I am sure you noticed something different in our order of worship on Sunday morning. That isn't something you will see very often at Trinity since we maintain a simple and consistent (but hopefully robust, biblical, and historical) liturgry. But this past Sunday, we did make an addition that will continue on from here on out.
This past Sunday we incorporated a catechism question from the New City Catechism into the creedal confession portion of our service. So after we recited the Apostles' Creed together, the congregation was asked, "What is our only hope in life and death?" To which we responded, "That we are not our own but belong, body and soul, both in life and death, to God and to our Savior Jesus Christ." Next Sunday, we will be asked the second question of the catechism, and we will continue this pattern for a total of 52 weeks until we complete it. (Hint: We will then start again at question 1)
Now since this is a new practice, it needs some explanation. As pastors, we don't want to confuse anyone or give the impression that this was a rash decision. We certainly are open to your questions or concerns about this practice. But first, listen to some of the reasons we decided to start this practice now.
First, this practice will further train us as a congregation in sound doctrine, morality, and devotion. The questions we will be asked and then answer each Sunday are rich theologically, drawing on the historic catechisms of the Christian faith, but aimed at our current historical and cultural context. Each moment and place faces its own temptations and trials, and so while the historic catechisms are rich, some of the content and certainly the language is not best suited for today. The New City Catechism was written as a collaborative project by many of the Reformed Evangelical leaders we learn from at Trinity Church.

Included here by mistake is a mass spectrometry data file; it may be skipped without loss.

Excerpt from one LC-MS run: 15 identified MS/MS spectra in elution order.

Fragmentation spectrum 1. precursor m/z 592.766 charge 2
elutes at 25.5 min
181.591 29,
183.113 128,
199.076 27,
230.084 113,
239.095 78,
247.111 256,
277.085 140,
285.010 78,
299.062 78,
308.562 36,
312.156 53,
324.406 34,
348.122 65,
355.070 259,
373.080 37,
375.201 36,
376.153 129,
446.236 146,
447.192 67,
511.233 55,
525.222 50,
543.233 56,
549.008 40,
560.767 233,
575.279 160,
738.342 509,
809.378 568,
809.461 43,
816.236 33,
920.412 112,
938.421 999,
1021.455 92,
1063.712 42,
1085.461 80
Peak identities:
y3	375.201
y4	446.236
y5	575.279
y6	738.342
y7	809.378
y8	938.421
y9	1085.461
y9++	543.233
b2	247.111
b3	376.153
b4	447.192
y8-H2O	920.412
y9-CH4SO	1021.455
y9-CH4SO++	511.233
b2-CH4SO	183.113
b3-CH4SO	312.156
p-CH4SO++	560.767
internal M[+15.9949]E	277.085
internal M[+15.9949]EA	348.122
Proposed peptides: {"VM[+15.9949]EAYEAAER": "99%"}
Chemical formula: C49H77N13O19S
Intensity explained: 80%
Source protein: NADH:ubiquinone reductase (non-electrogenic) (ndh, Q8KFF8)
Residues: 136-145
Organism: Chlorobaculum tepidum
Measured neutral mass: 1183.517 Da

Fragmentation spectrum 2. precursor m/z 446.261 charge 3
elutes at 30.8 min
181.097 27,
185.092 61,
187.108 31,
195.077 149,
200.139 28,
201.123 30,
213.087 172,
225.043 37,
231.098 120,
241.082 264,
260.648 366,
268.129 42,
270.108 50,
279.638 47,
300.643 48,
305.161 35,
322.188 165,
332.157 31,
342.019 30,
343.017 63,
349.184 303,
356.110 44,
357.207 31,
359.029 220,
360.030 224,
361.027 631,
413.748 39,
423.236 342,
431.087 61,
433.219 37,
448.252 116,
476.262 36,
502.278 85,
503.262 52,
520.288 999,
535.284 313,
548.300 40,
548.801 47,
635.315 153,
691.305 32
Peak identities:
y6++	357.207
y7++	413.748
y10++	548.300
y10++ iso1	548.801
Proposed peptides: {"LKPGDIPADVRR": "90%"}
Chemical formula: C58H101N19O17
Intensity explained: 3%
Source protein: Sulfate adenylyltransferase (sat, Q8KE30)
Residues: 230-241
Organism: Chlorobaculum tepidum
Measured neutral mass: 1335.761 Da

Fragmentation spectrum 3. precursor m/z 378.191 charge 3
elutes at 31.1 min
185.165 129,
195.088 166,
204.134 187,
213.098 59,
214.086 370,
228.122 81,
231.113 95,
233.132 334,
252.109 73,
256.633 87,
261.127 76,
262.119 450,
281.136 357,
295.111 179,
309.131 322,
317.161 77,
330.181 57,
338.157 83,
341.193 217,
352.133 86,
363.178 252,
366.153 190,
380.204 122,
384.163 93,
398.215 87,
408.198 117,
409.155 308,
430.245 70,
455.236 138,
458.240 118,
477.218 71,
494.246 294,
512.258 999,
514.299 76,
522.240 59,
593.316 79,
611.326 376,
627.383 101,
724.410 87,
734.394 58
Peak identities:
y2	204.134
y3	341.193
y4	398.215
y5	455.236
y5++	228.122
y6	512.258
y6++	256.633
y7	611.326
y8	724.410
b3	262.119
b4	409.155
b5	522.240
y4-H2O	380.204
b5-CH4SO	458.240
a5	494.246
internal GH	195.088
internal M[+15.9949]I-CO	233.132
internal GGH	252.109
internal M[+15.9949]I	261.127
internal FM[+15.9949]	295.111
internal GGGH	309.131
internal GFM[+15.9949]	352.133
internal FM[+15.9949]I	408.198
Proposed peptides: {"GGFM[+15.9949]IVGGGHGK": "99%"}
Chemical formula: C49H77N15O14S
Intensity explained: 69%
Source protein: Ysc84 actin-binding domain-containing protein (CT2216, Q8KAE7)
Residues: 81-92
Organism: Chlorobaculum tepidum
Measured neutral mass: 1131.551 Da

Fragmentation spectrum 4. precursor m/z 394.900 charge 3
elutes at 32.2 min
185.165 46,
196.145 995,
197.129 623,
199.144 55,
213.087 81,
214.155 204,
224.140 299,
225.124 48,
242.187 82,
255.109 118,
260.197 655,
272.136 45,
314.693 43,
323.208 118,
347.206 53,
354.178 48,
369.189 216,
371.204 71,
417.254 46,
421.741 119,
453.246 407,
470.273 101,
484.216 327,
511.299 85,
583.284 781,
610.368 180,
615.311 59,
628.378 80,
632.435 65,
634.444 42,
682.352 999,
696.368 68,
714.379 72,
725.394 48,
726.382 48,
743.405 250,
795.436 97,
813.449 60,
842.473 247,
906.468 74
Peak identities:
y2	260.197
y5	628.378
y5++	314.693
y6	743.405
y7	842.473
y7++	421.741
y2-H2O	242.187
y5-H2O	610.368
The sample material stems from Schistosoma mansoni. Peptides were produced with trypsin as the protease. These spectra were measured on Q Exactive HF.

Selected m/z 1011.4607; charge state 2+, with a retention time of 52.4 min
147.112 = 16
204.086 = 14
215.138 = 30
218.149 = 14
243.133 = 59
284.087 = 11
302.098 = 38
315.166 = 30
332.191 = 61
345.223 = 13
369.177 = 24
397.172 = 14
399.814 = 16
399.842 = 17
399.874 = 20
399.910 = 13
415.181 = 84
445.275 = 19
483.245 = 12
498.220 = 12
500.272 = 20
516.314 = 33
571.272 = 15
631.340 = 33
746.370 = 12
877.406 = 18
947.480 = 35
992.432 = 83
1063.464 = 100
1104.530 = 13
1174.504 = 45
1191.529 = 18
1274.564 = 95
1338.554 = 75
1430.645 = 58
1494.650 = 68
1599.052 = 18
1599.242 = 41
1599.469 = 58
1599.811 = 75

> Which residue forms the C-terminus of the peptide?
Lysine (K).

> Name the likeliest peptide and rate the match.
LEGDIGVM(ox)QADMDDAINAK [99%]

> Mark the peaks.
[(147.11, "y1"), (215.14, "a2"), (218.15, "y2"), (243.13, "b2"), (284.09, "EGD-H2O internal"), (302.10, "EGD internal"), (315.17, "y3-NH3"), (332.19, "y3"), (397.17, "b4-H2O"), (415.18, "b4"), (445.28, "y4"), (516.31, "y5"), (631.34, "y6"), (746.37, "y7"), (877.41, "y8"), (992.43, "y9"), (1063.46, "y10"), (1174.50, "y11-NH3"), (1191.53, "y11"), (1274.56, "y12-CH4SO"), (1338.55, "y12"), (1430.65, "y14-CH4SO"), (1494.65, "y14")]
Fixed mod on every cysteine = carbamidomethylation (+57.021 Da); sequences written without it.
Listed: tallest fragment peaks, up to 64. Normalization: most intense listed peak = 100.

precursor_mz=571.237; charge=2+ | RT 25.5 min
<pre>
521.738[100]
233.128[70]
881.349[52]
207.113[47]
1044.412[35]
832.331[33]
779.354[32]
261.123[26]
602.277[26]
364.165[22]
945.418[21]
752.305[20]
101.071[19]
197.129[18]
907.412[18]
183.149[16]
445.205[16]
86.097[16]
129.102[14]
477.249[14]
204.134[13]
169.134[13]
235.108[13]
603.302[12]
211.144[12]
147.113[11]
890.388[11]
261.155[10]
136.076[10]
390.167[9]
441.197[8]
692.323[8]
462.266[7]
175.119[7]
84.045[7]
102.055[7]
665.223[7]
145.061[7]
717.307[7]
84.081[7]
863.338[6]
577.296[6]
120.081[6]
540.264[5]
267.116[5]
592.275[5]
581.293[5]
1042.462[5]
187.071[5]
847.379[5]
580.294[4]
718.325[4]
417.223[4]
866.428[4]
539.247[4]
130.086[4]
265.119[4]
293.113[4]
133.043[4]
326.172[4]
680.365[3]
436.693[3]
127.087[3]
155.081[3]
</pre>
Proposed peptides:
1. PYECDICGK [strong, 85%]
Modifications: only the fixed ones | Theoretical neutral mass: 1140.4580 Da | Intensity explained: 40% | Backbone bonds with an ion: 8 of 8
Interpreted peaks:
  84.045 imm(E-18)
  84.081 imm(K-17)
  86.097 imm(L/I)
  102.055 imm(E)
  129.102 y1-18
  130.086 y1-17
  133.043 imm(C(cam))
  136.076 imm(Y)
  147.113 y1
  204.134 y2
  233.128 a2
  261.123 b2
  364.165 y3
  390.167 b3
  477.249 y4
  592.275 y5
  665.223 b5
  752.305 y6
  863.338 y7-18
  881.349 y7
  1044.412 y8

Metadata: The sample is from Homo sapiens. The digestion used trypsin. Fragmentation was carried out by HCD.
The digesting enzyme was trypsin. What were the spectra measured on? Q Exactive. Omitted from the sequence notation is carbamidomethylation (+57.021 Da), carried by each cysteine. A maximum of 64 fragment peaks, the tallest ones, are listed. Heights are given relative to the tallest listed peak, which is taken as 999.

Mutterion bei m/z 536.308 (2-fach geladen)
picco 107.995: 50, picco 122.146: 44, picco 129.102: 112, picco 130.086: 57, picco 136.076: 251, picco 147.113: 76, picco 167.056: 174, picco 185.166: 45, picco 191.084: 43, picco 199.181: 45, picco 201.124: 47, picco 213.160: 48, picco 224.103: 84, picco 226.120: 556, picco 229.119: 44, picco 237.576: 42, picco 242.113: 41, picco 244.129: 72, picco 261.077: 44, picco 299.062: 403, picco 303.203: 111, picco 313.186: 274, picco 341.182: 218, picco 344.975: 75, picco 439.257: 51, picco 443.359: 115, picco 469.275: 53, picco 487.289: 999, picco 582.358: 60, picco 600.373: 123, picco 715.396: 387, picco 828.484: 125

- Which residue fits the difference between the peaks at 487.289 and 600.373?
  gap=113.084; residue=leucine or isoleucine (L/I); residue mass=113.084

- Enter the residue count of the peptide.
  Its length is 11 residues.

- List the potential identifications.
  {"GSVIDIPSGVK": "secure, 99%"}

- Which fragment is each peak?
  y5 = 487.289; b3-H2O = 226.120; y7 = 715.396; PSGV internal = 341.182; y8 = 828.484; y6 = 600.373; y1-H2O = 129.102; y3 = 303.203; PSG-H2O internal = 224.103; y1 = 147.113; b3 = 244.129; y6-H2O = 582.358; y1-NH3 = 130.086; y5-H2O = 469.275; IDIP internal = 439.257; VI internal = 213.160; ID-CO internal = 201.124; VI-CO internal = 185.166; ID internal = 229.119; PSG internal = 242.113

Second, this practice introduces our church to yet another resource to teach the Christian faith to our children. The call to make disciples of all nations begins at home. We each have a responsibility to God and to our children to saturate our childrens' imaginations with the Christian story of creation, fall, and redemption and with the doctrines that flow from that story. We hope that by using this catechism in our service, parents in our church will begin using this tool with their children over the dinner table, at bedtime, or in the car. The New City Catechism application for the ipad and online website provide scripture references, video explanations, commentary, and learning tools to make the tool more effective.
Third, this practice will also provide further doctrinal context to the preaching of the word each week. One of the reasons we recite the creed and answer a catechism question each week is to provide a confessional background to our preaching. While Scripture alone is normative (it is the final authority and standard), creeds, confessions, and catechism outline what we as Christians have understood the Scriptures to teach. So they guard us against novel and unorthodox interpretations.
Fourth, this practice is beginning now because September is the start of new school year, and this always marks an unofficial yet very real "new" season in the life of every church in our context. Everyone's schedule starts getting more consistent, and new people who have just moved into town start settling into a church. So by beginning the catechism in September, we hope that those who may be with us for the next year will have a chance to go through the entire catechism.
There are many other biblical, historical, and pedagogical reasons we could give for why we are beginning this practice, but we hope that these three give you something to hold on to until you can talk more in depth with one of the elders. We are excited to begin using this catechism together as a church, and we hope you will begin exploring the New City Catechism online.